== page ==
I started by taking images of forestry works when travelling around Scotland. Most have been taken close to me in Fife, but some were taken as far north as Fort William. In spite of this it is difficult to identify the place from the images and they become a generic series of Scottish forest images. The majority of the images were taken in the summer and early autumn, some taken in winter, again this is difficult to tell from the images, as although the light is different the dark green of the pine trees does not vary much across the year. This would not have been the case if I had been concentrating on deciduous trees.

I spent a considerable time deciding on whether to go with monochrome images, as was prevalent on the examples above, and discussed this at length with both my tutor, and the Scottish OCA group at our December meeting. Eventually I decided to use colour images, as some of them, such as the cut logs, stood out in colour and gave more information, and, even though the work was influenced by Godwin and Adams, I felt that colour was best for telling my own story.

References

Adams, R. (1996). Beauty in Photography. New York, NY: Aperture, p.14.

Adams, R. (2017). An Old Forest Road. Koln: Verlag der Buchhandlung Walter Konig.

Arnatt, K., Hurn, D. and Grafik, C. (2007). I’m a real photographer. London: Chris Boot, pp.38 – 41.

Godwin, F. (1986). The Secret Forest of Dean. [Bristol]: Redcliffe [for] Arnolfini [and the] Forestry Commission.

Godwin, F. (1990). Our Forbidden Land. London: Cape, pp.138 – 142.

Koudelka, J. (1992). Josef Koudelka: The Black Triangle • Magnum Photos. [online] Magnum Photos. Available at: https://www.magnumphotos.com/newsroom/environment/josef-koudelka-black-triangle/ [Accessed 8 Dec. 2017].

Wendelski, M. (2017). BEYOND THE FOREST | MARC WENDELSKI. [online] Wendelski.be. Available at: http://wendelski.be/?page_id=11 [Accessed 19 Dec. 2017].

Wendelski, M. (2017). Marc Wendelski | LensCulture. [online] LensCulture. Available at: https://www.lensculture.com/mwendelski [Accessed 19 Dec. 2017].

Initial Plan – April 2017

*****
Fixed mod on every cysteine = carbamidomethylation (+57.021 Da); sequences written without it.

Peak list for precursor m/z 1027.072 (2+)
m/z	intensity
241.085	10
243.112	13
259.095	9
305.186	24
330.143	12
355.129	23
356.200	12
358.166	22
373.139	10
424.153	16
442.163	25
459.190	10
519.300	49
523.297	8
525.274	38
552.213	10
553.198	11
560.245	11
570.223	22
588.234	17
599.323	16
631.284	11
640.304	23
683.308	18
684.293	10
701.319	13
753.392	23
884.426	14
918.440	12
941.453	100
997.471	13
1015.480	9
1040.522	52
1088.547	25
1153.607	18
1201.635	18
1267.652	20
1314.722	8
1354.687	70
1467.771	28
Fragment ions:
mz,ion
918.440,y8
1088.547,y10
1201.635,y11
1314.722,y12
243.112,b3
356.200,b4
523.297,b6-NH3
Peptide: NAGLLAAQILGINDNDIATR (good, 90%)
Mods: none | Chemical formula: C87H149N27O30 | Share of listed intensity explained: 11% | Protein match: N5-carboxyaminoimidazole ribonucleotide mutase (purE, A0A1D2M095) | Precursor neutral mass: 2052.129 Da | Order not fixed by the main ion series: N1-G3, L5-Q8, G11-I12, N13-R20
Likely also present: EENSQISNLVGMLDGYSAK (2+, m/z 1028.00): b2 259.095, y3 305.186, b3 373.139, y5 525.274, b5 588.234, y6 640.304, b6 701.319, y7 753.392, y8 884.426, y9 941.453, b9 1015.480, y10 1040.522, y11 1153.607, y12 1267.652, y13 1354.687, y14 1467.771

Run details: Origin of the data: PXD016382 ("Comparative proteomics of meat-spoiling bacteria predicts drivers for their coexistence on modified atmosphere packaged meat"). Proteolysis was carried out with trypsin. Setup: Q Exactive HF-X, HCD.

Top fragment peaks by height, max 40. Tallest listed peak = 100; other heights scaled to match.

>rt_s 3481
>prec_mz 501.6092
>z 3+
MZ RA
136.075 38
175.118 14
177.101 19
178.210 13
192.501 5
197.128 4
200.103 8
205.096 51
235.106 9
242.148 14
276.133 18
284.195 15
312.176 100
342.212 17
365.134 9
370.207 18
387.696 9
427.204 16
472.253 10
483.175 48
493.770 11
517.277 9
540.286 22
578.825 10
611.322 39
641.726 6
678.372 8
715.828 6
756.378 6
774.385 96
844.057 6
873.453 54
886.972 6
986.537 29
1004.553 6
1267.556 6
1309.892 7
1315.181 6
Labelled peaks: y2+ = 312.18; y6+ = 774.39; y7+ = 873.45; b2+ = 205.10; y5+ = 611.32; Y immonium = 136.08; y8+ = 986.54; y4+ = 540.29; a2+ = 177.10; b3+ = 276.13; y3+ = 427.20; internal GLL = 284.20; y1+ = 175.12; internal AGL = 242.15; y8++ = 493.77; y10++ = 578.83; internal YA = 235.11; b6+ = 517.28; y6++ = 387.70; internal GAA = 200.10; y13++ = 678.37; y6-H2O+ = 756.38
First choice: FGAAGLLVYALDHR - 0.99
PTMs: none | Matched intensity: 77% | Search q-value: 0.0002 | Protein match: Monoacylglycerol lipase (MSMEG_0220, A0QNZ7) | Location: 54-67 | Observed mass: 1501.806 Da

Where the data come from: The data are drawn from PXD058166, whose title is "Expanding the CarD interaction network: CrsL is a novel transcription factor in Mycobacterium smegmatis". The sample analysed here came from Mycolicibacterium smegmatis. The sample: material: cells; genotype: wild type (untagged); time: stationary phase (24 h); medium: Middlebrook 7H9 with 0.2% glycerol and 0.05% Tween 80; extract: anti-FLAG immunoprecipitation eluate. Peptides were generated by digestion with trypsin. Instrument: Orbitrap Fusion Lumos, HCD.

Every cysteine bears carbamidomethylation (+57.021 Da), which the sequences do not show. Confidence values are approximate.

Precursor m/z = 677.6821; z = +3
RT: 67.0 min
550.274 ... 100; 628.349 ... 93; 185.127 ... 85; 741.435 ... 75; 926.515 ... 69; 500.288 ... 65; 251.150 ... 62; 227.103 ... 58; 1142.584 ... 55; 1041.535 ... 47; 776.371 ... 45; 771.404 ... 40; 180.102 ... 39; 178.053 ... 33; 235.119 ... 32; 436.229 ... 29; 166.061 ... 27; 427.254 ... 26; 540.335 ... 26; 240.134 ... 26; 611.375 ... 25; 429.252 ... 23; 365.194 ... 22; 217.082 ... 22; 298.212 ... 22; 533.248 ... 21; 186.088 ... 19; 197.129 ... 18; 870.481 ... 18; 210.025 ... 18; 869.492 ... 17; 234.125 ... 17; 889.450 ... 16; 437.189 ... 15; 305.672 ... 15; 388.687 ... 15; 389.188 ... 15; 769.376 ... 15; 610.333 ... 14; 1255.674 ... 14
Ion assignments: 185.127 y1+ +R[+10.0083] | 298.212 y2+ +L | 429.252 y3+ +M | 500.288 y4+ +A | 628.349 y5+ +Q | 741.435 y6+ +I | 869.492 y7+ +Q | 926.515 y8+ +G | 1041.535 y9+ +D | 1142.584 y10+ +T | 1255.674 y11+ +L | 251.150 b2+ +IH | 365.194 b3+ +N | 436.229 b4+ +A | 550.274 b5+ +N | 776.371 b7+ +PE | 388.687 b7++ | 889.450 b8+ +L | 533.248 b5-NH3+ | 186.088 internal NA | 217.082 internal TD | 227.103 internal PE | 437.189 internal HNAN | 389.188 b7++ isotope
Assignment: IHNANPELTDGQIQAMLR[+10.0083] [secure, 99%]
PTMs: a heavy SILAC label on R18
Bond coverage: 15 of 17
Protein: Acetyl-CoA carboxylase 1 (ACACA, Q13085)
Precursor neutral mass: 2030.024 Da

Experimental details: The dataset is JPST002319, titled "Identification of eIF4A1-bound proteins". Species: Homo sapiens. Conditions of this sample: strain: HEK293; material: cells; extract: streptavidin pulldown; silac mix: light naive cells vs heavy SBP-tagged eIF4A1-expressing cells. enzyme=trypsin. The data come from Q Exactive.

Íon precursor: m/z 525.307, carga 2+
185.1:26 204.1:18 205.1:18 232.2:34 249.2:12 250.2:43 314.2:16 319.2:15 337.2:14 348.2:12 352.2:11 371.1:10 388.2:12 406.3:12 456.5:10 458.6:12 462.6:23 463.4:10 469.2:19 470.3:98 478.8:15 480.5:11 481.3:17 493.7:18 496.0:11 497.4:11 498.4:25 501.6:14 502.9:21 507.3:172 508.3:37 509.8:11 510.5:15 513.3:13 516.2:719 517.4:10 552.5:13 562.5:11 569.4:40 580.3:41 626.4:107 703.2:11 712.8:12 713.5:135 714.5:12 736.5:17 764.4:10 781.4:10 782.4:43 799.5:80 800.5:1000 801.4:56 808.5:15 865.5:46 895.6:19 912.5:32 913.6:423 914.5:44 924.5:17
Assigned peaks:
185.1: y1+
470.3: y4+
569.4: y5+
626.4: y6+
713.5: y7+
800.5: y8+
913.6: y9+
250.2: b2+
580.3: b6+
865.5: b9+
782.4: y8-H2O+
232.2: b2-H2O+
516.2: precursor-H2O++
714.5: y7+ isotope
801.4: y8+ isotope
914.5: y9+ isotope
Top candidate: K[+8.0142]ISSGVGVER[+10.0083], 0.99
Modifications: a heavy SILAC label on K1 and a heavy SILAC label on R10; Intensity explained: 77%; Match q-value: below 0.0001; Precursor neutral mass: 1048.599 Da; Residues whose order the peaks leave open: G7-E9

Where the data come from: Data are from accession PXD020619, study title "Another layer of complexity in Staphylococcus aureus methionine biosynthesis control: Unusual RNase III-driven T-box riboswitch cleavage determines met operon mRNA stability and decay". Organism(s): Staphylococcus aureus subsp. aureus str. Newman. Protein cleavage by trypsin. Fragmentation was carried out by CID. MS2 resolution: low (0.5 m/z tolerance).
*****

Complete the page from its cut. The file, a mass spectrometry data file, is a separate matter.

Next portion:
1. Work my way though course handbook, looking at each exercise and expanding as required. Importance high as I want to complete the course in a timely fashion.
  2. Personal projects – present ideas
    1. People in the park: looking at people as they walk around, interacting with others, their dogs, phones etc.
      1. Initially looking at more distant shots, maybe using tele lens
      2. Close-ups!
    2. Tree ‘Art’: following up on my interest in nature looking at and contrasting the natural bark /growth patterns of trees with the, often childish or rude, graffiti carved into them.
    3. Intimacy: close-up work
      1. Contrast people, or rather small images of them with detail of possibly buildings, or? plants
      2. People interacting with each other
    4. Looking at photographers work in detail – present possibilities but this list could go on forever.
      1. Dayanita Singh
      2. John MacLean
      3. Keith Arnatt
      4. Walker Evans
      5. Diane Arbus
    5. Reading – again the list could go on forever
      1. Photography as contemporary art – Charlotte Cotton
      2. The Genius of Photography – Gary Badger
      3. Letting go of the Camera – Brooke Jensen
    6. Attend as many exhibitions, both of photography and general art as possible.

This list is much too ambitious, but it gives me a starting point.

To be reviewed monthly to keep a check on progress.

Square Mile – Reading and Research

On examining the photographers and images suggested for researching the Square Mile project I noted that although all of them show some linking in their thoughts to an area that is clearly important to them the actual thought processes and end results are very different. They can be broadly divided into a group that use photographs of people to show the identity of the place, and a group where the focus is on the place itself.

Barney, Dearden and Knorr focus on using people to give identity to the area of interest. Tina Barney (Artic.edu, 2006) took images of her family and friends in New York. These images show details of family life and the tension that can occur, thus exploring the place though the people that inhabit it and whom she knows well. Cotton says ‘there is a compelling blend of a photographically distant perspective with a subject that is intimately known’ (Cotton,2015).